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Union resurgence means employers must stay aware

A recent Gallup poll found that union approval is at the highest rate it has been since 1965, with 68% of Americans saying they approve of labor unions.

From October 2021 through March 2022, the National Labor Relations Board reported that union representation petitions were up by 57% and unfair labor practice charges increased 14%.

In addition, strikes by manufacturing employees seeking better conditions are on the rise.

Since 1969, in most cases an employer has been able to require an election by refusing to recognize a union solely based on an alleged majority of union authorization cards signed by employees.

However, in April 2022, the General Counsel of the NLRB argued in the case of Cemex Construction Materials Pacific v. International Brotherhood of Teamsters that employers must show “good faith doubt” related to the validity of union authorization cards to avoid bargaining with a union. There are outstanding questions as to what qualifies as “good faith doubt.”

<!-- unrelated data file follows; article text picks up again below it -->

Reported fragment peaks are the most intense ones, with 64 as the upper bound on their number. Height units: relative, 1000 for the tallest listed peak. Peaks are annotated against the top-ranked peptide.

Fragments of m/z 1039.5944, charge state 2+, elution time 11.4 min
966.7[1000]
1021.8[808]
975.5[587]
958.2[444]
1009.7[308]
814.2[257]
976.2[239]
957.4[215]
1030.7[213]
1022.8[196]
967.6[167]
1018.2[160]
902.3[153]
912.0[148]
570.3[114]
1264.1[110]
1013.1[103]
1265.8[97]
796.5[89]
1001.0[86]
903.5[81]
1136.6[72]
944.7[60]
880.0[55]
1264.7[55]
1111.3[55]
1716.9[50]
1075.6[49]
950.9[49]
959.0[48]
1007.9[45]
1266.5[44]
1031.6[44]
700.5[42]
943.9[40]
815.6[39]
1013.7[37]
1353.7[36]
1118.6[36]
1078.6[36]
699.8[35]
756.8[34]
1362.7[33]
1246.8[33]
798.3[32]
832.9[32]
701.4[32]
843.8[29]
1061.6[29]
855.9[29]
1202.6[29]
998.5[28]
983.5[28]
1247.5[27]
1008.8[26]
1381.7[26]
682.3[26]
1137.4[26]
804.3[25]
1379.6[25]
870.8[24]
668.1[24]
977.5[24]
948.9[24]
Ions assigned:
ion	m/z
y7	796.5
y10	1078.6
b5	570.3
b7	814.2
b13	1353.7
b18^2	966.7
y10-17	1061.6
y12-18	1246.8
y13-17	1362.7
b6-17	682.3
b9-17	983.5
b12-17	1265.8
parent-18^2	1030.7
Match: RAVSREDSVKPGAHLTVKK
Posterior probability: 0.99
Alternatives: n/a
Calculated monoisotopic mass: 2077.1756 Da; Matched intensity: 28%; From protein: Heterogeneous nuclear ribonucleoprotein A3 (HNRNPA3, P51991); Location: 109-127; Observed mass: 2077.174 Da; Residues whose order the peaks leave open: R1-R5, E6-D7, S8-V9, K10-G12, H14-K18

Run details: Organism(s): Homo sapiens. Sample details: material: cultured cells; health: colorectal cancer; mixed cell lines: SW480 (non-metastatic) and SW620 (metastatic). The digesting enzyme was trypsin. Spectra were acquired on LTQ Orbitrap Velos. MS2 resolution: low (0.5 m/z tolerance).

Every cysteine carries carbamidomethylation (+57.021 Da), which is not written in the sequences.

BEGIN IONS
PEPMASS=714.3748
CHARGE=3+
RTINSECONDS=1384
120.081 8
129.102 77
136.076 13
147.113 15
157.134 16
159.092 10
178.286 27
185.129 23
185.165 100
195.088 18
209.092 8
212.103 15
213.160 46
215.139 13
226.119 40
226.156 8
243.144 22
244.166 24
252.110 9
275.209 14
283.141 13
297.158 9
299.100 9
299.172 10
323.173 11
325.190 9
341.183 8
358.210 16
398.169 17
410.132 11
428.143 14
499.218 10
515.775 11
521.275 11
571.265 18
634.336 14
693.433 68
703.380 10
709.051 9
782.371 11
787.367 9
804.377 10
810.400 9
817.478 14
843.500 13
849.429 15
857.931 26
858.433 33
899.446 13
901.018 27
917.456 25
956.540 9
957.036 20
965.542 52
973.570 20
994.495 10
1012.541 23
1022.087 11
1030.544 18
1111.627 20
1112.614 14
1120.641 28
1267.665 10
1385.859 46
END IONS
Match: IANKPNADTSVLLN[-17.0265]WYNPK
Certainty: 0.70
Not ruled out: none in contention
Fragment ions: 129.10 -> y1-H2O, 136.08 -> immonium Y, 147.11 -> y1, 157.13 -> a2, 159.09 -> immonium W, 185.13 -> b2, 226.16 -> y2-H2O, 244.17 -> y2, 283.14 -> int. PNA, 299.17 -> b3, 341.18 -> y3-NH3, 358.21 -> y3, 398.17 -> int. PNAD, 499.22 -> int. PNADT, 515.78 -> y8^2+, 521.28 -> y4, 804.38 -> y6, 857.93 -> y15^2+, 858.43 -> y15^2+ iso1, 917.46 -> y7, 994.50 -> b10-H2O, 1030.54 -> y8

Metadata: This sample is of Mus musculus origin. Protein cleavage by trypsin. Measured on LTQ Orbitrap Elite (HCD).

The current environment means that employers need to pay attention to the new ways unions are organizing at the grass-roots level.

For example, unions are using social media platforms to seek out support, including from high-profile people such as politicians. Some unions are bolstering their arguments by focusing on the negative ways in which the pandemic has affected safety and staffing challenges.

Here are some other ways employers affected by unions can protect themselves:

  • Pay attention to working conditions. Be aware that employees are likely to join together to fight against unsafe working conditions and unfair compensation, among other things.
  • Create a process to hear employees concerns. Employees who feel heard and experience open communication with their employer are less likely to unionize.
  • Provide training for supervisors. Supervisors at all levels should be trained in listening to employees and communicating policies in an effective manner.
  • Speak carefully about union organizing. Think about careful ways to explain the benefits of not unionizing while addressing staff concerns, instead of taking a strong, hardline stance against unions.
  • Evaluate job classifications in your company. A micro-bargaining unit in a company is created when a small group of employees bands together to bargain with an employer. It might be possible to avoid that if employees’ jobs are more differentiated from each other.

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